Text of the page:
McDonald v Holy Spirit Care Services Ltd & Anor [2011] QDC 78

Issues: in the event of compliance with the compulsory steps and there remained 14 days in which to commence proceedings, whether Section 59 of PIPA applied and, secondly, in circumstances where the parties had agreed to extend the limitation periods, whether that was the implied extent of the limitation period.

Everson DCJ

[12] Section 59 of PIPA and the equivalent section of the Motor Accident Insurance Act 1994 (“MAIA”), s 57 have been the subject of considerable judicial comment. In Morrison-Gardiner v Car Choice Pty Ltd[1] McMurdo P observed –

Section 57 of the Act does not, in my view, entirely supersede the operation of the Limitation of Actions Act 1974 (Qld). The latter deals with extensions of the limitation period when a claimant becomes aware of a new material fact near to or after the expiration of the limitation period. Section 57 of the Act allows a judge to give leave to a claimant to start a proceeding in a court after the expiry of the limitation period when the claimant has given a complying notice of claim within the limitation period in circumstances where, but for the Act, the claimant could be expected to have commenced the proceeding in a court within the limitation period.”[2]

[13] Subsequently, Williams JA stated:-

“The provisions of s 57(1) and (2) are no more than a recognition of the fact that a claimant has to comply with a complex of pre-trial requirements ….Provided a claimant is able to establish an explanation for the failure to commence the proceeding within the ordinary limitation period, and provided there is no prejudice to the defendant, there is no reason why a court ought not grant an indulgence by extending the limitation period….Amongst other considerations the court would have regard to the explanation for the delay, the length of the delay, possible prejudice to the defendant, and the general interest of the court in having such proceedings prosecuted expeditiously.”[3]

[14] In Spencer v Nominal Defendant[4] Keane JA sought to explain the inter-relationship between s 57(2)(b) of the MAIA and the Limitation of Actions Act 1974. He stated that s 52(2)(b): –

“was created to ameliorate the position for claimants who experienced difficulty in complying with the technical requirements of the Act within the limitation period prescribed by the Limitation of Actions Act so that claims can be determined fairly on their merits.”[5]

The fact scenario presented to the court is set out in the following terms:-

“On 14 July 2006, a consent order was made which dispensed with a compulsory conference and the exchange of final written offers of settlement. The order also provided for an action for damages to be started by the applicant in respect of the claim no later than 14 July 2006, with that action, if started, to be stayed until the holding of a compulsory conference and the exchange of final offers of settlement.” [6]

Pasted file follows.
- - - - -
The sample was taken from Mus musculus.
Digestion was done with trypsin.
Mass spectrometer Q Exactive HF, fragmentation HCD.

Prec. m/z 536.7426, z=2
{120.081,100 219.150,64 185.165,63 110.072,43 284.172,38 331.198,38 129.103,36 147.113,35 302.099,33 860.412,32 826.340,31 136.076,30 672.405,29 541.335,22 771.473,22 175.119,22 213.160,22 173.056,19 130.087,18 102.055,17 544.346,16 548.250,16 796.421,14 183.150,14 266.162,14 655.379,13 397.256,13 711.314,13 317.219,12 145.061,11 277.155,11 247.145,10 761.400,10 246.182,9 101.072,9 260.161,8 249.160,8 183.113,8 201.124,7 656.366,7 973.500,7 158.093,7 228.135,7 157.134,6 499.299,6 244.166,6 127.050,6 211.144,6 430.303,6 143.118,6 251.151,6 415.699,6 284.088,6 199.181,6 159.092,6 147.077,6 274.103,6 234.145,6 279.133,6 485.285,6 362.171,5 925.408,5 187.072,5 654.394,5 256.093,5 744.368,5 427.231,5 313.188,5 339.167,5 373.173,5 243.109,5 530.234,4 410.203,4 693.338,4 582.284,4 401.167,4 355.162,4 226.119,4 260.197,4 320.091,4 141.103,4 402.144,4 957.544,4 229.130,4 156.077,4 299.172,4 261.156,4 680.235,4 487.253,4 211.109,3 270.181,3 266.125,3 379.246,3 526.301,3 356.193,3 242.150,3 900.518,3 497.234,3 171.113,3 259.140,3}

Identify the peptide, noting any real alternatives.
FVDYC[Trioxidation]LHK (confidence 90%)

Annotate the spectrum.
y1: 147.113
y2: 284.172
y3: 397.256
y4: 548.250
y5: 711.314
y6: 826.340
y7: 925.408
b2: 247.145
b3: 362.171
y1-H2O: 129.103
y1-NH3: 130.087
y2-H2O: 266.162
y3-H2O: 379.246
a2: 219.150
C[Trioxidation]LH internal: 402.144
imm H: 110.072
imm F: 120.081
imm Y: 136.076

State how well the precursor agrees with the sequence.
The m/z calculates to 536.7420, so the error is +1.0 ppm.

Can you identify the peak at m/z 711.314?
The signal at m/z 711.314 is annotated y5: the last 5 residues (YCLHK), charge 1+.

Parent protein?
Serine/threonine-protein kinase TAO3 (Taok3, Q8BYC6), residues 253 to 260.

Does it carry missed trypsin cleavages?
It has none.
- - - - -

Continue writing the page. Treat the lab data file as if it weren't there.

[15] Keane JA, with whom the other members of the Court of Appeal concurred, concluded that the application “did not arise because of the need to comply with the Act. The relevant requirements of the Act had been dispensed with by agreement of the respondent and the consent order made pursuant to that agreement.”[7] He also found that “the making of the order sought by the applicant would defeat the respondent’s rights under the consent order of 14 July 2006”[8] which “operates both as a contract and an order of the court”[9].

[16] Turning to the facts before me, I am satisfied that the failure to commence the proceeding within the limitation period arose as a consequence of the need to complete the mandatory requirements of PIPA including the holding of a compulsory conference. Unlike the situation appertaining in Spencer the applicable mandatory requirements were not excused. Indeed, both the need to seek an extension of the limitation period and the truncation of the amount of time within the extended period open to the applicant to commence a proceeding arose out of the need to complete the mandatory requirements. The respondent candidly concedes that it will suffer no prejudice if leave is granted pursuant to s 59 other than the loss of the limitation of actions defence. In seeking to extend the limitation period in the manner he did, at no time did the applicant agree not to bring an application pursuant to s 59 of PIPA. Indeed, the applicant was not obliged to do anything at all. The question of breaching an agreement by enlarging the limitation period therefore does not arise on the facts before me.

Conclusion

[17] It is true that a number of principles have been identified as being relevant to the exercise of the court’s discretion in circumstances such as these,[10] however, the discretion which exists pursuant to s 59(2)(b) of PIPA is not subject to any express statutory qualification, although it is to be exercised with regard to its statutory purpose.[11] The following relevant considerations warrant the exercise of discretion in favour of the applicant of the facts before me:-

1. The diligent prosecution of his claim by the applicant;

2. The prompt bringing of this application after the applicant’s solicitor realised his oversight;

3. The absence of prejudice to the respondent; and

4. The interests of justice in enabling the claim to proceed where considerable resources have been expended in prosecuting it in accordance with the mandatory requirements of PIPA.

Brisbane Barrister – David Cormack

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